Modeling acoustic conditions in an oceanic environment is a multiple-step process. The environmental conditions (features) in the area first must be measured or estimated; relevant features include seabed geometry, seabed composition, and four-dimensionally (4D) variable sound-speed and density variations related to evolving or wave motions. Often the dynamical wave modeling depends on first obtaining correct seabed and mean stratification conditions (for example, nonlinear internal wave modeling). Next, this information must be included in sound propagation modeling. A selection of the many methods and tools available for these tasks are described, with a focus on modeling sounds of 20 to 1000 Hz propagating through water-column features that are time-dependent and variable in three dimensions (i.e., 4D variable). An example of a 3D parabolic equation acoustic calculation shows how variability caused by evolving internal tidal waves affects sound propagation. Different propagation and scattering regimes are discussed, including the theoretically delineated weak scattering and strong scattering regimes, as well as the empirically examined regime found in nonlinear internal waves. The histories and the current state of our oceanographic knowledge (the input to acoustic modeling) and of our ability to effectively model complex acoustic conditions are discussed. Example acoustic simulation applications are also discussed; these are ocean acoustic tomography, coherence prediction, and signal-to-noise ratio prediction. Types of ocean models and acoustic models and how they are interfaced are also examined. These include deterministic, statistical analytic feature models.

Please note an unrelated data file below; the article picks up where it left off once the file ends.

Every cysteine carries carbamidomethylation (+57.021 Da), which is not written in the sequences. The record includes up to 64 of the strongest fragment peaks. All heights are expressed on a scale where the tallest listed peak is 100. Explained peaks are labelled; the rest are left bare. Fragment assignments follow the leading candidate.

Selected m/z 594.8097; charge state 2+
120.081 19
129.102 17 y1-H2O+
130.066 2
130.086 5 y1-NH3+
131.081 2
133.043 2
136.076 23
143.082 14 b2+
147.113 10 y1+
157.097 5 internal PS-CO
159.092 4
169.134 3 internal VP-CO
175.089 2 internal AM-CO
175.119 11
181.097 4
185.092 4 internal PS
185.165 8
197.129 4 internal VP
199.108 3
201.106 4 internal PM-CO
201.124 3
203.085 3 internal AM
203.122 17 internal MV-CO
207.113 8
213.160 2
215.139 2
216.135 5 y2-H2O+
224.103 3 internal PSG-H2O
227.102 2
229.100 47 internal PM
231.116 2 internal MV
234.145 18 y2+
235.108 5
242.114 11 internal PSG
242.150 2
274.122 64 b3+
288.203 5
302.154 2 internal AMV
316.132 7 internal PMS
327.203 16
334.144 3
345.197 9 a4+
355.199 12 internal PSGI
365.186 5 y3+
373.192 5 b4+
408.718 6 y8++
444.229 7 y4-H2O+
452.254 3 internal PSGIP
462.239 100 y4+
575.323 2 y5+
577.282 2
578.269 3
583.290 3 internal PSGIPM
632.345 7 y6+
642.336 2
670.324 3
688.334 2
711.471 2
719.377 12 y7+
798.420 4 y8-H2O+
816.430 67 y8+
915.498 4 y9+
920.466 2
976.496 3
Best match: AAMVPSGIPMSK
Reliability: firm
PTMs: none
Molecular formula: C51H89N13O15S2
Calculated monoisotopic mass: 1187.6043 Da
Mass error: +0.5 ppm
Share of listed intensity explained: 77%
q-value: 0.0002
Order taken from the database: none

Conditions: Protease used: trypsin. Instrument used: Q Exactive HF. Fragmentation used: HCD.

Duda, Timothy F.. 2017. "Modeling and Forecasting Ocean Acoustic Conditions." Journal of Marine Research 75, (3). https://elischolar.library.yale.edu/journal_of_marine_research/439